There is no denying that there has been a steady uptick in tensions on the India-China border, which the former has argued is the result of Chinese aggression. While the shift in Chinese behaviour was noted as early as 2012, with an increase in incidents all along the Line of Actual Control (LAC), the situation dovetailed sharply after the 2020 clash in Eastern Ladakh. During the incident, for the first time since 1962 war there were casualties on both sides, including the death of 20 Indian soldiers. India believes that China has not just increased the number of incursions across various points of the LAC, it is now positioning troops far beyond the previous perceptions of Chinese claims along the line.

India sees this aggressive position of China as part of the broader pattern of Chinese behaviour across the neighbourhood as it acquires more power and seeks to expand its influence. This has also led to India stepping up efforts to ramp up border infrastructure and strengthen relations with friendly regional stakeholders, while making it clear that Chinese activity had “eroded the entire basis of bilateral relations.” This is to say that a return to normalcy in Sino-Indian ties for New Delhi hinges on peace on the border. While the situation on LAC remains “very fragile,” both sides are engaged with each other through established mechanisms to resolve the issues “peacefully through dialogue.”

This means relying on various established mechanisms to discuss their differences. Specifically, since 2020, the Working Mechanism for Consultation and Coordination on India-China Border Affairs (WMCC) and the Senior Commander’s Meeting (SCM) for disengagement in the border areas in Eastern Ladakh have been meeting regularly. While the former has held 25 meetings since 2020, the latter has completed 18 rounds of talks. While a complete disengagement has yet to be achieved, and estimates suggest both sides have thousands of troops and advanced weaponry deployed in the region, the SCMs have led to four rounds of disengagement. The WMCC, first established in 2012, is working alongside the military level talks “for appropriately handling border incidents.”

While the other political dialogue mechanisms were frozen for some time immediately after the 2020 clash, these have also been opened up gradually to discuss contentious issues. Indian National Security Advisor Ajit Doval met Chinese Foreign Minister Wang Yi in New Delhi in 2022, when the visitor also met Foreign Minister S. Jaishankar. The foreign ministers level meetings have taken place most frequently, as compared to other high-level engagements, with contacts during SCO and G20 dealings in 2020, 2021 and 2022. In April 2023, for the first time since 2020, the defence ministers of the two countries met in New Delhi on the side-lines of the SCO defence ministers meeting. These meetings have largely been used to stress their respective positions, and India has made it clear that it will not de-link the border issue from the broader relationship, but it has demonstrated the ability of the two sides to engage in dialogue with each other without third-party intervention. Additionally, this has demonstrated that the two nuclear powers are aware of the necessity to conduct dialogue at different official levels, even if a leaders’ level meeting has not happened since 2020.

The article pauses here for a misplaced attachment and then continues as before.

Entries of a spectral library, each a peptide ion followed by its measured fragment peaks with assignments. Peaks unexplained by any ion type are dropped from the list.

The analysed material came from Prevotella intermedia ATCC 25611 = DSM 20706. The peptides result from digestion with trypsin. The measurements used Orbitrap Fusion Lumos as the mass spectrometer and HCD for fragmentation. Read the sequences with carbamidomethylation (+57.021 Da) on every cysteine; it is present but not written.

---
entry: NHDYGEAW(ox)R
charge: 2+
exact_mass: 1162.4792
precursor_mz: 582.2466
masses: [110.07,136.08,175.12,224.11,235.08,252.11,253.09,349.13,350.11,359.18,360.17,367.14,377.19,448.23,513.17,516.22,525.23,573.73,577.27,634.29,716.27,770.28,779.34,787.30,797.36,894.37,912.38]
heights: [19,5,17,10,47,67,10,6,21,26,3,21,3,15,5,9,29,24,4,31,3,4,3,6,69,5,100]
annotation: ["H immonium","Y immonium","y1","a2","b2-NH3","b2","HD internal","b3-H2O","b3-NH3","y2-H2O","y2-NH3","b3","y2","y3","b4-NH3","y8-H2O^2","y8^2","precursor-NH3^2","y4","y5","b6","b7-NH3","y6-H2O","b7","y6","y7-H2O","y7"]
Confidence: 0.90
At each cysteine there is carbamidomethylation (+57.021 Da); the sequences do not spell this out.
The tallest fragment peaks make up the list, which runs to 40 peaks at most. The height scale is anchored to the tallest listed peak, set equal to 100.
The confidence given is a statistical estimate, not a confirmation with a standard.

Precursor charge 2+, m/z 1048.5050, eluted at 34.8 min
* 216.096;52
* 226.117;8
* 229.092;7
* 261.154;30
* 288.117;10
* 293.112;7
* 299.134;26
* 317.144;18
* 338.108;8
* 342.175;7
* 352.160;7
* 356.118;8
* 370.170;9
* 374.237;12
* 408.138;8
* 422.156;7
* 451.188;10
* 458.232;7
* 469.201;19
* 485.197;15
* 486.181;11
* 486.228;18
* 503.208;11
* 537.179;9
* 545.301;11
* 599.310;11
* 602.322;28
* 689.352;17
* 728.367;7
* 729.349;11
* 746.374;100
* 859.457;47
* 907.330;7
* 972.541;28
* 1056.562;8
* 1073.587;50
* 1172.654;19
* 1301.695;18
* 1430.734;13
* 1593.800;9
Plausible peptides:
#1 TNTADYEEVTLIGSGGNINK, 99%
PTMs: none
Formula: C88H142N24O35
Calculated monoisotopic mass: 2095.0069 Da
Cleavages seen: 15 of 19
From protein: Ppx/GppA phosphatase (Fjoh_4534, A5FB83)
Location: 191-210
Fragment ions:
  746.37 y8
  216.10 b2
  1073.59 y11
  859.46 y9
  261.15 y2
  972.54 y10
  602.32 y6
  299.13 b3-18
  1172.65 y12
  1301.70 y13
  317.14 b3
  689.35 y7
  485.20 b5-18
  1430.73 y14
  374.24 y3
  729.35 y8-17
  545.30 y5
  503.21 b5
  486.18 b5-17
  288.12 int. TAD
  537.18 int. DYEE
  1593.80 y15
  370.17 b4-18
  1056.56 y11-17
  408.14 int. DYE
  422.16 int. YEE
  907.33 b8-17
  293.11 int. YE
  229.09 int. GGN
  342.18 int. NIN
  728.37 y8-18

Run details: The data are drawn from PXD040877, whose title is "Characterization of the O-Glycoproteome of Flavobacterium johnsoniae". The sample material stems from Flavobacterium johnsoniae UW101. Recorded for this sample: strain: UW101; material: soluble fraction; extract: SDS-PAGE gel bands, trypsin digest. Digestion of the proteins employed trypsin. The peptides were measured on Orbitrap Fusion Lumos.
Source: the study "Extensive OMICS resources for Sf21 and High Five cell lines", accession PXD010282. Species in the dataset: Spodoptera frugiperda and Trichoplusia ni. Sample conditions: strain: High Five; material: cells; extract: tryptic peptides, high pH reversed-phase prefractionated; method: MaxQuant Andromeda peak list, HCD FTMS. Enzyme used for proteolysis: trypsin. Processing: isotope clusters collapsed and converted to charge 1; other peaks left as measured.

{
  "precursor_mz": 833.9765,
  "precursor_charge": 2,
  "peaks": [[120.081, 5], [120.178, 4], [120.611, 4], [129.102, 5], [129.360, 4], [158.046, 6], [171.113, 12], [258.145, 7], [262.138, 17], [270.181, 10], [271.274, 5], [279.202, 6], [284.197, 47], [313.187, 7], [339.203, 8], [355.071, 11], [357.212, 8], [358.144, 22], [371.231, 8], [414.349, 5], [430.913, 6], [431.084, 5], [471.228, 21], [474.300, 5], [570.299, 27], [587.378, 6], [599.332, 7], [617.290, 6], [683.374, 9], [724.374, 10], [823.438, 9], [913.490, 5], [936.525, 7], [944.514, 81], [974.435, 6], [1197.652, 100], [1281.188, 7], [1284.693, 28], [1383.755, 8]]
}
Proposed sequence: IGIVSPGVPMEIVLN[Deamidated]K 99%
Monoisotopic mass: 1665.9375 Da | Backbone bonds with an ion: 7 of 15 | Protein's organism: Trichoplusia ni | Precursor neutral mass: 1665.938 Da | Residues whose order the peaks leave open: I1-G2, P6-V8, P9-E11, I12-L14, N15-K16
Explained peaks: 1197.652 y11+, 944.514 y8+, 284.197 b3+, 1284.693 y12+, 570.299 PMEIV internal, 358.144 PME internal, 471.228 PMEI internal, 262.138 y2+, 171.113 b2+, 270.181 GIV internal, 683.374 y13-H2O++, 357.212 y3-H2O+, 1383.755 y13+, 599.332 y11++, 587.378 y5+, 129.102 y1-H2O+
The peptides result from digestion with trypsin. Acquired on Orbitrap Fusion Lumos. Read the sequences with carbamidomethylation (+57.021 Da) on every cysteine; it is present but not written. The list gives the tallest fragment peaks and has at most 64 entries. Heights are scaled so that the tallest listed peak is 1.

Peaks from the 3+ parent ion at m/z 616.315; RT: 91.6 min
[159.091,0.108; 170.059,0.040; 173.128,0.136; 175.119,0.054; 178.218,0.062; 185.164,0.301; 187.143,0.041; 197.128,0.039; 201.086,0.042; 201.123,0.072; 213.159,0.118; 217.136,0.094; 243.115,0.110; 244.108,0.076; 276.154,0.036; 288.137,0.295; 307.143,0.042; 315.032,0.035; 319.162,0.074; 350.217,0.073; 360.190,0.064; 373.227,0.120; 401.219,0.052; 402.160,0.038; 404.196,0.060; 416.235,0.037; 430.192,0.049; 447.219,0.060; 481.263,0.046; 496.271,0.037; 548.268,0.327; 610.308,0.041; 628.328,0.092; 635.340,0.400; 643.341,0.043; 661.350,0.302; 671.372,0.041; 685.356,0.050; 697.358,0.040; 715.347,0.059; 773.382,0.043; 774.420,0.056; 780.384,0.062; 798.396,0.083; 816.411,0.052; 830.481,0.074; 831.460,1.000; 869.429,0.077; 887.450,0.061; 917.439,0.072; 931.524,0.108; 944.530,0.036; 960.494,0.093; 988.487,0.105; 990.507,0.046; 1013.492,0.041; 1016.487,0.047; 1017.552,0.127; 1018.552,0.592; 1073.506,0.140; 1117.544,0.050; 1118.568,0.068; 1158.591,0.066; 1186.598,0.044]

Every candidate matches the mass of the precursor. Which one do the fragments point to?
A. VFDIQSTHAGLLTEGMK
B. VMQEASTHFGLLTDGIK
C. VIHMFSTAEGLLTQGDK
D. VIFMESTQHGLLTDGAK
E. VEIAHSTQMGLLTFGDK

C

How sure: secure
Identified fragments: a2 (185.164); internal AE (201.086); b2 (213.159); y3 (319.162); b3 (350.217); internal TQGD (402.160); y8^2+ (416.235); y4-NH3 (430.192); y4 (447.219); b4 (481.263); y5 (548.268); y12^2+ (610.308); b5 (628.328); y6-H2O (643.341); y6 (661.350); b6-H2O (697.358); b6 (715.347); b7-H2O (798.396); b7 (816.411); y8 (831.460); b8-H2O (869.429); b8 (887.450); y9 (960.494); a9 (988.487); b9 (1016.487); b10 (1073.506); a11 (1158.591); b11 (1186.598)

How can partners help?

So, given that India would prefer to deal with the disputes with its neighbours bilaterally, how can its partners help? Apart from direct mediation, as discussed above, friendly partners can assist through a variety of ways, depending on the willingness of the parties. These involve backchannel talks, support at international forums, and the facilitation of meetings between disputing parties. For instance, Moscow served as the venue in September 2020 for the first high-level meeting between Wang Yi and S. Jaishankar after the 2020 border clashes. The talks took place on the sidelines of the SCO foreign ministers’ meeting, where both sides agreed to continue their dialogue to ease tensions. The UAE example also shows the usefulness of backchannel efforts to facilitate talks. These instances simultaneously circumscribe the limited remit of such endeavours, wherein discussion of main issues between the disputing parties still rest on a bilateral format. 

Thus, while India does not expect any third-party mediation, it does appreciate when its partners maintain a supportive stance. In this regard, the US has stated on-the-record that India can “count on the United States standing with India as it faces the challenge of its northern neighbour”. Till now, Russia has refrained from taking sides in the Sino-Indian dispute and maintained a neutral stance, which suits New Delhi. While different states take positions based on their national interests, from the Indian point of view, a Russia that is an independent player not over-dependent on China will be an overall desirable outcome. 

Apart from this, India has not indicated any desire to bring in third parties to mediate in its bilateral issues. India believes it is capable of managing disputes with other countries under its own steam. In the case of China, established mechanisms between the two sides have already commenced dialogue, which if successful would “create conditions for restoration of normalcy in bilateral relations”. 

Views expressed are of individual Members and Contributors, rather than the Club's, unless explicitly stated otherwise.